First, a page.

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Giardia lamblia is a protozoan widely found in nature. Infection occurs through ingestion of food or water contaminated with the feces of infected mammals especially beavers, puppies, and cats, and sometimes humans. Fecal-oral transmission can occur in child-care centers, households, and during sexual contact. Child-care center outbreaks have been associated with toddler wading pools where diapered children share the same water.

Like other enteric infections, rates of giardiasis increase during warmer months, probably because of more frequent exposure to contaminated water through swimming or camping. Travelers to developing countries are at increased risk of giardiasis as well.

Resources for the general public

Resources for health care professionals

Purpose of surveillance:

  • To identify outbreaks and potential sources of ongoing transmission.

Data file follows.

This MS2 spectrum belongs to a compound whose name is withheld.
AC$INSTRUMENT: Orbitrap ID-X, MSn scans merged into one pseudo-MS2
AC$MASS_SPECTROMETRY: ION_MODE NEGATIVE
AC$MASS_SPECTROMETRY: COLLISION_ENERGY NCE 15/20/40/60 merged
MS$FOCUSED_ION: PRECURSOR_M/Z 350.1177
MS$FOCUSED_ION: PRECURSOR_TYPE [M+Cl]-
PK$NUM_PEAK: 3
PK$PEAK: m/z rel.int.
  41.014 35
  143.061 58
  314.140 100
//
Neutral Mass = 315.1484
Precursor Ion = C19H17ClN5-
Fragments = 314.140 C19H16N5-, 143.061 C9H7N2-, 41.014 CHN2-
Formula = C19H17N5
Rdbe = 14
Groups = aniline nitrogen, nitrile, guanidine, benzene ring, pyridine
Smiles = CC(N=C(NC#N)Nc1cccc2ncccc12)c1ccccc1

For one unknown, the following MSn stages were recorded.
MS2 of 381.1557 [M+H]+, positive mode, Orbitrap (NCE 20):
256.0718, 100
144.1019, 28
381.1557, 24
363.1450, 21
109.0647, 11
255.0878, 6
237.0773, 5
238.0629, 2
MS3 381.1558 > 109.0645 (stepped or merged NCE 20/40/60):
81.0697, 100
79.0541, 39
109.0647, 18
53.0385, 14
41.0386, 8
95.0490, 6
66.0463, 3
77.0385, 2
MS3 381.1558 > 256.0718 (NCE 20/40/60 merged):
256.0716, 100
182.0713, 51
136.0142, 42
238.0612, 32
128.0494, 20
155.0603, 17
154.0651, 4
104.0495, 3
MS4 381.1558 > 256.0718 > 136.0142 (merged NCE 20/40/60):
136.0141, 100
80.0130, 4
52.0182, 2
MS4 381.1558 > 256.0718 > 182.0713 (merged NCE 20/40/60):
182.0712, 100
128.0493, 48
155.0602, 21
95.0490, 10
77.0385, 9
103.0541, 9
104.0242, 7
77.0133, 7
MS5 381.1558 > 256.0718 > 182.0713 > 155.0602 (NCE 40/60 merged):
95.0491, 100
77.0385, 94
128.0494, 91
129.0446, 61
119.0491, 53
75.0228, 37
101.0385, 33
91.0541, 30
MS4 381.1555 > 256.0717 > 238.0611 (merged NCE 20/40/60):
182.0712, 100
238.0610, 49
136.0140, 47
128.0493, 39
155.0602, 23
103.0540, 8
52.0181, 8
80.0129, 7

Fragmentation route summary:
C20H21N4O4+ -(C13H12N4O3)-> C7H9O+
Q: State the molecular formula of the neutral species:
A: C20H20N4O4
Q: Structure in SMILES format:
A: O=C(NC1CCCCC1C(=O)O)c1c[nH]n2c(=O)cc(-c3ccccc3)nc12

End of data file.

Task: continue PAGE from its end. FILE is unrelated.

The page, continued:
• To prevent further transmission from such sources.

Giardiasis case data

Local epidemiology:

Beginning in early 2011, laboratories were required to report positive results for giardia, resulting in an increase in reports compared to past years. National surveillance guidelines were also updated, eliminating the reporting of giardiasis in asymptomatic persons, many of whom were immigrants and recent international adoptees that had screening tests performed upon arrival to the United States.

In 2015, 218 cases of giardiasis were reported; of these, three people were reported to be hospitalized. Twenty-one (10%) cases reported recent international travel. Among cases who had spent time abroad, cases had traveled to Asia (6), Mexico (4), Africa (5), Central and South America (4), and Canada (2). An additional sixteen cases reported travel elsewhere in the United States during at least part of their exposure period.

Each year in Washington state, between 400 to 600 cases are reported.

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